The phrase “red herring” comes from a 19th-century story about using the smell of a herring to distract dogs from chasing a rabbit. Today, the literary and rhetorical device called a red herring refers to distracting a reader or listener with a seemingly (but not actually) relevant argument. For example, a mystery author might strongly hint that a butler character is the killer, only to include a surprise ending with the wife as the culprit. In an argument, the red herring fallacy diverts a main argument by focusing on a detail and forming a new argument. Chances are, you hear examples of the red herring fallacy every day — and you might even use it yourself.
Have you ever complained about your day and someone jumped in to say “You think that’s bad? Try commuting for two hours in the pouring rain!” Congratulations — you’ve just found a red herring in the wild. More everyday examples of the red herring fallacy include:
Distracting a child - “You’re right, that toy in the toy shop looks really fun. Let’s go home and see what fun toys we have there!”
Convincing a parent to lend you the car - “I know you don’t want me to borrow the car, but I was going to pick up coffee for you. Don’t you love coffee?”
Complaining about prices - “How can you charge that much for a burrito? Don’t you care about people who are hungry and can’t afford a gourmet burrito?”
Rationalizing a purchase - “Yes, I bought an RV without your permission, but look at the trip I’ve already planned! We’ll have so much fun!”
Getting out of trouble - “Why are you pulling me over for speeding? Shouldn’t you be out catching the real criminals? Someone could be robbing a bank as we speak!”
Turning the conversation around to yourself - “I’m so excited for your wedding. It’s in the same location as my wedding, which was so fun because I invited my whole family and all my friends and we partied all night long. Do you want to see pictures?”
Changing plans - “We could definitely go to the pizza place for dinner. But have you heard about the new sushi restaurant just across the street? It’s supposed to be amazing!”
You’ve seen it a hundred times before: someone asks a politician a direct question, and in the blink of an eye, they’re talking about something else. In public speaking, this technique is called a pivot — but practiced rhetoricians know that it’s actually just a red herring. Politicians may employ this tactic when:
Avoiding discussing a delicate topic - "I understand you want to know what happened at the embassy. What is really important is to talk about whether the government has enough cash flow to stay open through the month."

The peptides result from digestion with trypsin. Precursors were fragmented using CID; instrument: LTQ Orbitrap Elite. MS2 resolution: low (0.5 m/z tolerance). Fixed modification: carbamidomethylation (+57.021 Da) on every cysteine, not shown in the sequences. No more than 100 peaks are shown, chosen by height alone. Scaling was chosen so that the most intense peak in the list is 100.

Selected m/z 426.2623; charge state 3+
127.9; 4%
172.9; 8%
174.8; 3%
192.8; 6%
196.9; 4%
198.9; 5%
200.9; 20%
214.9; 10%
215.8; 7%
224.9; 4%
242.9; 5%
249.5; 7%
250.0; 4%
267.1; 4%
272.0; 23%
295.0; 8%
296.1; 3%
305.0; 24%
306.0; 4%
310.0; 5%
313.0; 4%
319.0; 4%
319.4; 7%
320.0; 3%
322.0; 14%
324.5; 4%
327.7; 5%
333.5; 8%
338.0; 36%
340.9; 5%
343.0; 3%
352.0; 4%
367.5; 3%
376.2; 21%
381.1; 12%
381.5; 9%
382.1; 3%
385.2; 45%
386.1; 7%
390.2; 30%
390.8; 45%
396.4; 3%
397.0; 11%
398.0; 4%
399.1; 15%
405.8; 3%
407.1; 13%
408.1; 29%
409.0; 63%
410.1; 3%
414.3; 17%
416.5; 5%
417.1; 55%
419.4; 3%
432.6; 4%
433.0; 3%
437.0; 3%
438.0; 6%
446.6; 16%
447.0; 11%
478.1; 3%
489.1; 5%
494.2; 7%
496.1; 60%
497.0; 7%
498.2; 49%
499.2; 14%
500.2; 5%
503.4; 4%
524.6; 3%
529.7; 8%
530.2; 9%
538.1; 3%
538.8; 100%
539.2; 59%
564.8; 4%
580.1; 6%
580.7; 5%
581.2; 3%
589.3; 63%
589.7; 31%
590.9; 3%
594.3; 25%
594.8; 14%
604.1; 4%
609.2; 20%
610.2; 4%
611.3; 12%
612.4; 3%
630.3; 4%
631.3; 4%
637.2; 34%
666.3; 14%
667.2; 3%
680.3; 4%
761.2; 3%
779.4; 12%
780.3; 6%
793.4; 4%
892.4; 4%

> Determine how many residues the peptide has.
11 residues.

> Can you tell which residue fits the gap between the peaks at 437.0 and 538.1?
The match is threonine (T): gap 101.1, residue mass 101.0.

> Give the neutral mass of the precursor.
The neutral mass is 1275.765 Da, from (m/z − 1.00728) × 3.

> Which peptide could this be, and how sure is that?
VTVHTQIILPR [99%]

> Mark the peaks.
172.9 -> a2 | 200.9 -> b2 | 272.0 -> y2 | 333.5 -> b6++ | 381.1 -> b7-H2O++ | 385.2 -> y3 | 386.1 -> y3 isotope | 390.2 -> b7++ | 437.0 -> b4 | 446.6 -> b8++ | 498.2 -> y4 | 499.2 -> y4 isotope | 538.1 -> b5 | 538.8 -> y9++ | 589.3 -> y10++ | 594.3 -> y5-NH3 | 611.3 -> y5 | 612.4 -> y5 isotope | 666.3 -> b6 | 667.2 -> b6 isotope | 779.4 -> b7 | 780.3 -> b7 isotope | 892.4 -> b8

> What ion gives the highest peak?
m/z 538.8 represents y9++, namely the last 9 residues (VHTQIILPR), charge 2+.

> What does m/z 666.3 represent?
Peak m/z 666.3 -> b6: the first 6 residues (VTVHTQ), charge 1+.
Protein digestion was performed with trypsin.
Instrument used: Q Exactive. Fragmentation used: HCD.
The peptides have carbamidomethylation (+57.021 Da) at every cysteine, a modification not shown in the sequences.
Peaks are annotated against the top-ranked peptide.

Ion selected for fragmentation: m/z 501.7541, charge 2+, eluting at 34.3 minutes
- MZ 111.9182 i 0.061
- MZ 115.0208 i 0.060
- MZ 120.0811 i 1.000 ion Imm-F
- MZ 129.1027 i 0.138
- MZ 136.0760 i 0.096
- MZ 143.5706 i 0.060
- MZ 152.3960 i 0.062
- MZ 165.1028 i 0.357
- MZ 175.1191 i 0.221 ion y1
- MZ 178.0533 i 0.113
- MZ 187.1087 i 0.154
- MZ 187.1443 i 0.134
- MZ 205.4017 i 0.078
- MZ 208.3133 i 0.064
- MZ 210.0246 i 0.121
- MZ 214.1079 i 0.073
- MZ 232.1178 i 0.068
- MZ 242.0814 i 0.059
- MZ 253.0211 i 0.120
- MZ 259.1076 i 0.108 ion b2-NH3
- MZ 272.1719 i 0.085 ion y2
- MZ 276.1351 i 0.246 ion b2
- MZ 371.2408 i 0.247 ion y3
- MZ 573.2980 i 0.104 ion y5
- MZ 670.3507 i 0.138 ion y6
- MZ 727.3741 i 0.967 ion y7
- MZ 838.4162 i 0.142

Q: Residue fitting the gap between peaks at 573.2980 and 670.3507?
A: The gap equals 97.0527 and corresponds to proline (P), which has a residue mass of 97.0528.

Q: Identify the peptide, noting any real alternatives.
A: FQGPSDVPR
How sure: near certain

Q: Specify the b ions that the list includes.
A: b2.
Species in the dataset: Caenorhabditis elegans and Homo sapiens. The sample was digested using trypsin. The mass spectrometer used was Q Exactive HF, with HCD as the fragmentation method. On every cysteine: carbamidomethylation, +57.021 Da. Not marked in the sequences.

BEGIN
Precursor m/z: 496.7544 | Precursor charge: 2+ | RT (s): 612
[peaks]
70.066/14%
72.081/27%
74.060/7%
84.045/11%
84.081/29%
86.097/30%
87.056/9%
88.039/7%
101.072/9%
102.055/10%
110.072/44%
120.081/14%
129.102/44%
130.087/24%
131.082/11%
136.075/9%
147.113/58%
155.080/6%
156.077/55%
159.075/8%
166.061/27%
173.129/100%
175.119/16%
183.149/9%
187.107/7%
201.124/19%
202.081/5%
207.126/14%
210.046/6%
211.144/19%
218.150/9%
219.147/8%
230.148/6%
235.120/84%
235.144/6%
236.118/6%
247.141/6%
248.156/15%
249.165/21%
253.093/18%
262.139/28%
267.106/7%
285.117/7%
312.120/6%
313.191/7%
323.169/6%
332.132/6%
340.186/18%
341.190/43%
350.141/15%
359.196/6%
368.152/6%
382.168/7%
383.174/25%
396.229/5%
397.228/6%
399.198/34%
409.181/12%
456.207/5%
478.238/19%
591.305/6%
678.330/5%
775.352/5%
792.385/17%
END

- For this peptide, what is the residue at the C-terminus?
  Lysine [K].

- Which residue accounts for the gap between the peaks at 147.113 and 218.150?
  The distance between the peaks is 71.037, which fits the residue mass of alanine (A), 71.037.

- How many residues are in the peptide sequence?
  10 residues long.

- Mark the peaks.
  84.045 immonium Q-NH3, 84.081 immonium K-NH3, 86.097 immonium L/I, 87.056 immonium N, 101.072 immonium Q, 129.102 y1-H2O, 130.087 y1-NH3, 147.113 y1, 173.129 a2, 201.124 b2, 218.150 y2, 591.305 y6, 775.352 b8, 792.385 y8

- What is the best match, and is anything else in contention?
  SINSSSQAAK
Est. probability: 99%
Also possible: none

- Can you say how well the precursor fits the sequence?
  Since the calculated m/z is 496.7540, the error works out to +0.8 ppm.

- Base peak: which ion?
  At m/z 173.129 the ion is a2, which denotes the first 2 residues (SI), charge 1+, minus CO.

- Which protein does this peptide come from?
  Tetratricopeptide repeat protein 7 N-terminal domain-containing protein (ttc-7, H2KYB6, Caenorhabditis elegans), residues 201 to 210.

Defending one's voting past - "While you may have concerns about my votes about the environment, I can assure you that I am an open-minded individual. What we should really discuss is my record on votes that expanded educational opportunities for all children."
Defending one's inaction in regards to increased crime - "The crime in this city has, in fact, increased lately. However, let's consider that the weather has changed as well. Things change over time. Sometimes they are linked, sometimes they are not, but only time will tell."
Arguing for raising taxes - "We need more revenue to support the programs that we have. Children are our future. Let's support children."
Defending one's own policies regarding public safety - "I have worked hard to help eliminate criminal activity. What we need is economic growth that can only come from the hands of leadership."
Business leaders and companies are experts at making bad news sound good, even if they have to completely change the subject in order to do so. You’re sure to find examples of the red herring fallacy in the workplace when:
Arguing against giving raises - "Sure, we haven't given raises in over five years to our employees. You know, we work really hard to make a good product. We try to ensure the best customer service, too."
Defending layoffs - "Unfortunately, we have to lay off 5% of the workforce. It's important for us to note that the product we create is exceptionally flawless and we thank our manufacturing department for that.”
Advocating an increase in health care contributions from employees - "We are going to be forced to increase the amount of your contribution to your health care costs by 10%. Do note that we continue to provide lunches at a standard cost in the cafeteria, and we know what a huge benefit that is for most workers!"
Arguing in favor of moving to another state - "Sure, South Carolina is quite a distance from Maryland, but it is better for our business model. And, really, who doesn't like warmer weather? The weather will definitely be a plus."
Explaining why a company made an outside hire - “We know that many people here wanted the promotion and are disappointed in our decision. But when you meet the new manager, you’ll understand. He’s dynamic and intelligent, and he’ll be a great addition to our company baseball team!”
Winning a fallacious argument is still a win, but only technically. Using fallacies to overstate or misrepresent an argument isn’t the best tactic to take when you want to defend a valid point. Form solid, unbreakable arguments with: